Below is the build I ended up with along with some build notes and observations.


  • Intel i7 5820K CPU (LGA2011-v3 socket)
  • Asus X99-A / USB 3.1 motherboard
  • Kingston DDR4 4x8GB 2133Mhz Value RAM (KVR21N15D8/8)
  • EVGA GTX970 ACX 2.0+
  • Noctua NH-U12S CPU heatsink + fan
  • Samsung 950 Pro 512GB NVMe PCIe M.2 SSD
  • EVGA Supernova P2 750W Power supply
  • Fractal Define R5 White ATX case

Upgrade Path

  • Broadwell-E based CPU
  • More RAM
  • NVidia Pascal-based GPU
  • 4K or 5K monitor
  • Hard drives


  • CPU: If all you want to do is play Oculus games, then any of the LGA2011 CPU’s are overkill. You should either go Skylake (i.e. Core i7 6700K) or even a couple older generation which still meet the Oculus minimum spec. I went with the cheap 6 core because a) it supposedly overlocks pretty well, and b) the cores will become more useful as Lightroom improves on it’s multi-core support and also when I want to start developing software for Oculus. Also X99-based platforms have higher memory limits so I can easily go to 64GB, or move to a Xeon chip if I really feel the need.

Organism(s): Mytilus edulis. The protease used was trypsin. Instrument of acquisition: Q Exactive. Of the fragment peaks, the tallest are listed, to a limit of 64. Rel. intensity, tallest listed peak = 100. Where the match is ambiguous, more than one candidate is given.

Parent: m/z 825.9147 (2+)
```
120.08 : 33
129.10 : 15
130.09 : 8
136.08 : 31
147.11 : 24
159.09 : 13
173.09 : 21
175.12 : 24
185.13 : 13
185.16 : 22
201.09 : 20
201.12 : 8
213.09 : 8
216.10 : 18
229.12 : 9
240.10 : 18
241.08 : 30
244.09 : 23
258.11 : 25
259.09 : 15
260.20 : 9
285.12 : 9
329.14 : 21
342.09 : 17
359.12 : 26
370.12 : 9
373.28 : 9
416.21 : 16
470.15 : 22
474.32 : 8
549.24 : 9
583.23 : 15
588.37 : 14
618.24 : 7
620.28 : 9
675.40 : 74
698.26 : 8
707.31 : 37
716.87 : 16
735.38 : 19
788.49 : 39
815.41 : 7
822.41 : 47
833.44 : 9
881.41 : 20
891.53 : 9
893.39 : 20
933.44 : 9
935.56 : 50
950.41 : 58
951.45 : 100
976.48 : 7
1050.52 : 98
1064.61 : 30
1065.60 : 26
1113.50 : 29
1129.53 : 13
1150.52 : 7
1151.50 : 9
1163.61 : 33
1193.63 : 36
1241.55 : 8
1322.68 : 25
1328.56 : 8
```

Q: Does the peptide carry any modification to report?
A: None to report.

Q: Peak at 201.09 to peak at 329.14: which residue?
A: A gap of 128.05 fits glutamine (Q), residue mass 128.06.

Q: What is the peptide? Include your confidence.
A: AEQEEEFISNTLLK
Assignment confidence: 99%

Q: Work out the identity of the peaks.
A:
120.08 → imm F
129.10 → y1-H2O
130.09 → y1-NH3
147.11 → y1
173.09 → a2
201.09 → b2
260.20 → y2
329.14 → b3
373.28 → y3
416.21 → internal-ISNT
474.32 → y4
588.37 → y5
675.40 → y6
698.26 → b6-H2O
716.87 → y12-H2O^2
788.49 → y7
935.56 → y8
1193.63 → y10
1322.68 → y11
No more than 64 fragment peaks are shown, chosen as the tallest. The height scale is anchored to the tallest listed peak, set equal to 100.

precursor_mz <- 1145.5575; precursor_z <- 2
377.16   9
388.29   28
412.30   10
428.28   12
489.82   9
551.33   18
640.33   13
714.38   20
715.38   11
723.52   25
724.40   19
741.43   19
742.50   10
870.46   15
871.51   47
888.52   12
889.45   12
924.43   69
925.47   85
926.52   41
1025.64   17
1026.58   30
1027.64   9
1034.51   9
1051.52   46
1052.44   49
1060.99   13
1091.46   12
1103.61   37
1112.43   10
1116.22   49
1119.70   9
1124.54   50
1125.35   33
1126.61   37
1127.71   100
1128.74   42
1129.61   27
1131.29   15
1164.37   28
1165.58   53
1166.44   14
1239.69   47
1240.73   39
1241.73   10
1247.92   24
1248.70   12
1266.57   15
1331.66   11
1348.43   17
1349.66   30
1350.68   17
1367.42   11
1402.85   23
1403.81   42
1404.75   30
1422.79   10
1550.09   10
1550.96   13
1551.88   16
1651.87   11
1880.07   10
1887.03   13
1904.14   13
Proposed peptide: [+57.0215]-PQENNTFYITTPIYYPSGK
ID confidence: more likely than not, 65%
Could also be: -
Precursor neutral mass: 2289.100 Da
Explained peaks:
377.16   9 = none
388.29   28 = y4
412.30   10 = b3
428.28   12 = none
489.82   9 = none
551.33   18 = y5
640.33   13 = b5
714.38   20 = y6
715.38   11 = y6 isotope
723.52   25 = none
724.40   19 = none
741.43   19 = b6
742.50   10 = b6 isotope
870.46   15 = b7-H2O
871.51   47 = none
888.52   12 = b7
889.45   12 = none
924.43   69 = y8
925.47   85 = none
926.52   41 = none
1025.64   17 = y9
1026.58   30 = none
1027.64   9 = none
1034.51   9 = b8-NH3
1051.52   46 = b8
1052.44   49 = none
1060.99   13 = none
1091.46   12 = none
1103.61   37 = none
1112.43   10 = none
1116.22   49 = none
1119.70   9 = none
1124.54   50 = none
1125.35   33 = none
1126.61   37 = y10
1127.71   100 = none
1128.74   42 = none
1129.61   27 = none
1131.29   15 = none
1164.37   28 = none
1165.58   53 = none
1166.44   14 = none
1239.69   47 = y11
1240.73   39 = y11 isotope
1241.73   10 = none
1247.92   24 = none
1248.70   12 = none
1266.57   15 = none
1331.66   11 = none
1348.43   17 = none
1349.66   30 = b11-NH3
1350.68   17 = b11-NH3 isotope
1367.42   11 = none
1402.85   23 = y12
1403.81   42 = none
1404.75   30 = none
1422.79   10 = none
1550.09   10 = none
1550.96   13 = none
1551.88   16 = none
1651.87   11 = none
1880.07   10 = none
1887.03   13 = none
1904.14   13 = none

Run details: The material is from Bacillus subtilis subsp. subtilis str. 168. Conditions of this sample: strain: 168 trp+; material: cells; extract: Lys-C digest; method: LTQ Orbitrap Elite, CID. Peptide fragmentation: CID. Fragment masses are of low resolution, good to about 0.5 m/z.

• Memory: From everything I’ve read, overclockable RAM seems hardly worth the effort. So I just go for baseline Kingston stuff, which I’ve always had good experiences with.
  • Graphics: The GTX 970 meets the minimum spec for oculus. This was intentional. I wanted basically the cheapest card that meets the spec, for 2 reasons: Nvidia was going to intro Pascal architecture-based GPUs in the next year (for which a large perf bump is expected) and I also really wanted support for DisplayPort 1.3 (which can properly drive 5K monitors w/o special hacks).

Build Notes